Longitudinal analysis of teacher education: the case of history teachers
Martell, Christopher Charles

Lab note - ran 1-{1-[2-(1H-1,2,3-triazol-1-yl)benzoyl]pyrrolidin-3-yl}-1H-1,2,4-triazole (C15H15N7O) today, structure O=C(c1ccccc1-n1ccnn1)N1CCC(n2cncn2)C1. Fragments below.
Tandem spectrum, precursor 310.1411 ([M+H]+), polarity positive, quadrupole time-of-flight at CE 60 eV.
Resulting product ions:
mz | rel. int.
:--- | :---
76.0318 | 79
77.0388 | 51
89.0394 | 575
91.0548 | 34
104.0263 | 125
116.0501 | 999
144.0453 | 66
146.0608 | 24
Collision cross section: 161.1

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In the United States, learning history has traditionally been rooted in a transmission-oriented view of teaching and learning. From this perspective, teachers transfer their historical knowledge to their students. Alternatively, this dissertation positions itself within constructivist theories of teaching and learning, where learning is a process of knowledge construction and students make meaning from their experiences. This dissertation seeks to advance our understanding of how social studies teachers with constructivist beliefs learn to teach school history and the influence that teacher education has, or does not have, on their constructivist beliefs and related practices. This interpretive study employed a multiple-case design that examined the development of four beginning history teachers over time. Data were collected longitudinally from the beginning of the participants' student teaching until the end of their first year in the classroom. Through a qualitative cross-case analysis of interviews, observations, classroom artifacts, and written reflections, this study had several key findings. First, issues of historical content knowledge and classroom control were major barriers for implementation of constructivist-oriented practices in beginning teachers' classrooms. Second, contrary to some previous studies, learning to teach in transmission-oriented contexts did not result in the diminishing ofbeginning teachers' constructivist beliefs. Through reflective practice, these teachers used their experiences to advance their understanding of teaching. Third, although these teachers developed strong conceptual tools in their teacher preparation program, they expressed a lack of practical tools, which could have helped them better and more frequently use constructivist-oriented practices in their classroom. Finally, lack of practical tools expanded into the teachers' inability to teach for historical thinking and historical inquiry, two constructivist-oriented concepts in history education.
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